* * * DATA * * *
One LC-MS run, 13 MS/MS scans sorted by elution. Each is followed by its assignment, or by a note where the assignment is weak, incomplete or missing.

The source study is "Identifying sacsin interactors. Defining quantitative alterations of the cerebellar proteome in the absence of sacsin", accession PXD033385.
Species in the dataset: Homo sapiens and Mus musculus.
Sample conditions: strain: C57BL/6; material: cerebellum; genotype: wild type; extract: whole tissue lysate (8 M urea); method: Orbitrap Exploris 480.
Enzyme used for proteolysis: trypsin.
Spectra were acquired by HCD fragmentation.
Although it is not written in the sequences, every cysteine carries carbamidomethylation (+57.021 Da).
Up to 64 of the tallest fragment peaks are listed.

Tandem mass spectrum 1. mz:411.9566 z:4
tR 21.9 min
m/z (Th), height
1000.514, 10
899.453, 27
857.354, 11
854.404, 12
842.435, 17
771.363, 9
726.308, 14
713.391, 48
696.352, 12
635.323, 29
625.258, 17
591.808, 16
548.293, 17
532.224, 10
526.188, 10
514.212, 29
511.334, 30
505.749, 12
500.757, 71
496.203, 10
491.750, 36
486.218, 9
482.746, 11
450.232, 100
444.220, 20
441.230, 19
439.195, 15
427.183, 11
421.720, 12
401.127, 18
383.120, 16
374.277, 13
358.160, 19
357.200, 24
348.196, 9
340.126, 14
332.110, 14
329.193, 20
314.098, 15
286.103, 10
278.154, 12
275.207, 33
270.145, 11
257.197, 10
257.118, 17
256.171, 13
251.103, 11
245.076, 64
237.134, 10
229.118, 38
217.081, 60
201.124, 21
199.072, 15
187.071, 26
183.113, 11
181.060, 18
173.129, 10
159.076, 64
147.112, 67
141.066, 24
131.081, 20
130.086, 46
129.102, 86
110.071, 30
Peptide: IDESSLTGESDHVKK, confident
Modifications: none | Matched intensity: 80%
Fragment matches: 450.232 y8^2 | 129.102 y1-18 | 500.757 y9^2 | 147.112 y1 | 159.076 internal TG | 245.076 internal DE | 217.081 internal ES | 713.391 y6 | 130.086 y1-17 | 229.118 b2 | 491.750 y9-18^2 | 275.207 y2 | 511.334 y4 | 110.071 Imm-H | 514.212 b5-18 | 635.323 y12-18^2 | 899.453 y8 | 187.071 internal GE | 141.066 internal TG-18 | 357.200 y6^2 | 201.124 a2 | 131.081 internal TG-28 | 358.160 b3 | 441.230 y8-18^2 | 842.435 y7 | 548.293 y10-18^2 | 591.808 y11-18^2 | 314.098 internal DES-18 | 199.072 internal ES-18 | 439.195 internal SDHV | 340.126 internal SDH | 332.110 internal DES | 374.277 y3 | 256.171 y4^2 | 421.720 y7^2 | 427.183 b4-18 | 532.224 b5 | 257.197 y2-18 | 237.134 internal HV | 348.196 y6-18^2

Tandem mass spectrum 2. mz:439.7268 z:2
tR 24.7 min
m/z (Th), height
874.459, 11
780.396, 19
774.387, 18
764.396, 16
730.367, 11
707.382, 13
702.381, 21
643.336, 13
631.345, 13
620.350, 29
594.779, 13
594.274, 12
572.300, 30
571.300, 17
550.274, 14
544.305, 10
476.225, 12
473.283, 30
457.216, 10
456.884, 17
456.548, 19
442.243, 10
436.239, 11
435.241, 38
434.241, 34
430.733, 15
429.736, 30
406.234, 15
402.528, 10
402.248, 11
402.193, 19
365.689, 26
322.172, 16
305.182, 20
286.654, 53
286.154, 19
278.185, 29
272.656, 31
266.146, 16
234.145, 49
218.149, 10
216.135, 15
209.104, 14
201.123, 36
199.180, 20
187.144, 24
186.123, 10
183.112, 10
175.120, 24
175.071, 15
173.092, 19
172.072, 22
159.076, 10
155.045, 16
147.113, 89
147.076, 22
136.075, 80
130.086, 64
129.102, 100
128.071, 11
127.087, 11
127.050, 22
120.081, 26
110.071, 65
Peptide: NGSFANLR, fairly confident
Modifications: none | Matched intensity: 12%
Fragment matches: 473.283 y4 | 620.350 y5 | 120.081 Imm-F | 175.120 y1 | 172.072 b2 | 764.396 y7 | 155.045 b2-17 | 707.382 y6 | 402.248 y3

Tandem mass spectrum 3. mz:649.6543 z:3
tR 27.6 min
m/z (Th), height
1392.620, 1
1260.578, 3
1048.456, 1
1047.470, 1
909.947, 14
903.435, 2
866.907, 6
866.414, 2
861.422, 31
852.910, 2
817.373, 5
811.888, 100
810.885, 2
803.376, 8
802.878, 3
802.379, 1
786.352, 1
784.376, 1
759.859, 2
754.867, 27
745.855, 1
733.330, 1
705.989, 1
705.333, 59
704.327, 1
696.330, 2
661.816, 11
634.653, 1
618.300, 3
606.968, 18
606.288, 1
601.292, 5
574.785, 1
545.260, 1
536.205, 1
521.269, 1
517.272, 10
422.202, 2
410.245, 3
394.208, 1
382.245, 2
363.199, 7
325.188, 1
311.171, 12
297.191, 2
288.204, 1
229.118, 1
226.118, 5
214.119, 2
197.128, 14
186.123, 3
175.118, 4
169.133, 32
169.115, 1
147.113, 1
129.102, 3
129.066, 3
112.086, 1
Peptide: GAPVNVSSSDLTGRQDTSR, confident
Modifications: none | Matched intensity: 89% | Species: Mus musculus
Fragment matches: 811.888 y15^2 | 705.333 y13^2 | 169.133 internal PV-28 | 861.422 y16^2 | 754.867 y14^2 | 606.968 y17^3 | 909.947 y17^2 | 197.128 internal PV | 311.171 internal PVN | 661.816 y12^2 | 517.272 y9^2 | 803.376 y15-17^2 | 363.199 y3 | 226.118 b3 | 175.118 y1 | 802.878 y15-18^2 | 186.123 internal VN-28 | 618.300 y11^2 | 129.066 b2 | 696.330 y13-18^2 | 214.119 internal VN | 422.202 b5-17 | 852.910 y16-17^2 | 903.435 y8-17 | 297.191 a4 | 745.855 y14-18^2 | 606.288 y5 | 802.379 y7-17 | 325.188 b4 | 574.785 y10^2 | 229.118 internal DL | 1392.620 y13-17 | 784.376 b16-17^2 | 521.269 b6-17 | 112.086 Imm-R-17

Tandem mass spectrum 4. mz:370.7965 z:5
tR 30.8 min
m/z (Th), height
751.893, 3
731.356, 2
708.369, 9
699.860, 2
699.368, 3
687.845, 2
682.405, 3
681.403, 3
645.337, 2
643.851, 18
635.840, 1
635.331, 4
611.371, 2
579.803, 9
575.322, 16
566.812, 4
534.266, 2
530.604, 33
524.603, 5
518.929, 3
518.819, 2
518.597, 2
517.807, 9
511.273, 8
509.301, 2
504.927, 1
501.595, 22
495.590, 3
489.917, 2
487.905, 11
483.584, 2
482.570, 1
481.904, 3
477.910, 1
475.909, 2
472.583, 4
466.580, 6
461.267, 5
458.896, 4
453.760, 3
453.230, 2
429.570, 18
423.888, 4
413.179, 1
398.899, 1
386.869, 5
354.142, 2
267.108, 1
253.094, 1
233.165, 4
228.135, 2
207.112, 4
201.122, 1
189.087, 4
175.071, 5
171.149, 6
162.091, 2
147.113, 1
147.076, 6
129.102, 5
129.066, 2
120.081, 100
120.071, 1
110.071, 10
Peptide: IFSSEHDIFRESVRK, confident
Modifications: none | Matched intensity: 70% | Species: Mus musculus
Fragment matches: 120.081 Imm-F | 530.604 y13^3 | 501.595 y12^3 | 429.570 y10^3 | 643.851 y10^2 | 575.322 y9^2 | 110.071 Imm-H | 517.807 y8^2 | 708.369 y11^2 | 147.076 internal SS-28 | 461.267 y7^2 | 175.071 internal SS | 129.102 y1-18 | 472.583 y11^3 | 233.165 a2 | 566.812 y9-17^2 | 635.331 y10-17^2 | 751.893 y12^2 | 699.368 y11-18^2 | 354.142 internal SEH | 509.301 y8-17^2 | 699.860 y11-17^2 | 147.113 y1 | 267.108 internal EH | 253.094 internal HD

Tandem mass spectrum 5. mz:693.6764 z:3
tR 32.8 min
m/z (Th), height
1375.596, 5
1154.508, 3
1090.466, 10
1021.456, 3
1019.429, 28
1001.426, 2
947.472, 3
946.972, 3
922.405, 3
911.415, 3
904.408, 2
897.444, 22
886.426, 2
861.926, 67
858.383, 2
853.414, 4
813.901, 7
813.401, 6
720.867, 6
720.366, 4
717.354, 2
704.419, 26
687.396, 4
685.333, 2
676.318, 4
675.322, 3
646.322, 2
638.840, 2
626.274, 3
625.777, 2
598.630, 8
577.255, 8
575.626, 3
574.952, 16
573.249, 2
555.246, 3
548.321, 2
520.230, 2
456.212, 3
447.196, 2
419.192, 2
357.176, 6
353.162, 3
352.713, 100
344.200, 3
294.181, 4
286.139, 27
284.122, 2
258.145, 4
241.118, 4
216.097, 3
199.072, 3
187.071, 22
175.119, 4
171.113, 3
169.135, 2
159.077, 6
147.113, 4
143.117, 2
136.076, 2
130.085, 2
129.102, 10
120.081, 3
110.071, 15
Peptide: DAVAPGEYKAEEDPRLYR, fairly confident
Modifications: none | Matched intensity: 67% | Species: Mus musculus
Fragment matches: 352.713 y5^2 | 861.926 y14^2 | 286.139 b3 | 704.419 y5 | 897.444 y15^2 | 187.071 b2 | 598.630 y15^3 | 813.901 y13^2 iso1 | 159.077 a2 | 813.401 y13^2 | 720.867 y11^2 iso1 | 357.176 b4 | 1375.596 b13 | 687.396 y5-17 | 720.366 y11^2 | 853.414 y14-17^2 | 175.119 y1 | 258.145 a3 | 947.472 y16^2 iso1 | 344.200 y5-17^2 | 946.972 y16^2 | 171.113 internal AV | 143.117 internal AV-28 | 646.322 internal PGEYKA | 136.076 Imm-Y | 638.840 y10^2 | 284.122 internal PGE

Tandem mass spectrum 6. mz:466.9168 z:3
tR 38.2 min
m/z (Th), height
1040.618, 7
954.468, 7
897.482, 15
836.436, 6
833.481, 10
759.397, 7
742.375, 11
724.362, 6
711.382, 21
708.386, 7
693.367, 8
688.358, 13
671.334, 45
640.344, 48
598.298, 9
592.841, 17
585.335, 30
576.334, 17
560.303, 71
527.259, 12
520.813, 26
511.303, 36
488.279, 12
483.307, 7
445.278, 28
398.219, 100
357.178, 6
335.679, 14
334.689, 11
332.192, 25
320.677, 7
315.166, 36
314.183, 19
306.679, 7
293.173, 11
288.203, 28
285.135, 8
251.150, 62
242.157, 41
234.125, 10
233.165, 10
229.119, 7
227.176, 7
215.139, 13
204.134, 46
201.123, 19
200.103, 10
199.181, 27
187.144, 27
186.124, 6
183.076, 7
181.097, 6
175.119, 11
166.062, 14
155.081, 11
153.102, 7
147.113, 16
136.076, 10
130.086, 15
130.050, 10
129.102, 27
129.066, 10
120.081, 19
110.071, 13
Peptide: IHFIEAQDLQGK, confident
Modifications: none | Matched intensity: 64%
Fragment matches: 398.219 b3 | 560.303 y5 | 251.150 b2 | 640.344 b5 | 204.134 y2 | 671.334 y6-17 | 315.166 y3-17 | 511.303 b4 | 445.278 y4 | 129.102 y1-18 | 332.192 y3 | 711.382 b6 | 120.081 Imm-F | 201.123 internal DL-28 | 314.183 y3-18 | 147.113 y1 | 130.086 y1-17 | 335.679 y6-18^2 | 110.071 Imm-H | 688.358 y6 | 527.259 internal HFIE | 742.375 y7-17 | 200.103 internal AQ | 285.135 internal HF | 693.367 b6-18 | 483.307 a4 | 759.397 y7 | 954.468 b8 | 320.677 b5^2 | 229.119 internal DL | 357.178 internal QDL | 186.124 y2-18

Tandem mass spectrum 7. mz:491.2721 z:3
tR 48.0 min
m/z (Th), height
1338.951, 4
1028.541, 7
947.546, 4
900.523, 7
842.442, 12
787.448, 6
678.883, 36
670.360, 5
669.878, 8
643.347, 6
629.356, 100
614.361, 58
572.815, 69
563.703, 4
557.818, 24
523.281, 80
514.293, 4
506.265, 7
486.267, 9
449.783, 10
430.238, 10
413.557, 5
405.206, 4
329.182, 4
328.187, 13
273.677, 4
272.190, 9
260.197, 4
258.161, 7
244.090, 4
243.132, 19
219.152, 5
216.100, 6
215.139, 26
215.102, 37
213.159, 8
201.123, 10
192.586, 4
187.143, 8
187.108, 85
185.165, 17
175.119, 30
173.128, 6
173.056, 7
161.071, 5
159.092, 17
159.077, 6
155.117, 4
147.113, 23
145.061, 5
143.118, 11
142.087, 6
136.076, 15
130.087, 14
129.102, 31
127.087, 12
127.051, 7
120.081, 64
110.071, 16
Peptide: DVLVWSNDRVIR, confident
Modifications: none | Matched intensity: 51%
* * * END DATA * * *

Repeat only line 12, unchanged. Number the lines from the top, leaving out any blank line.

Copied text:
1000.514, 10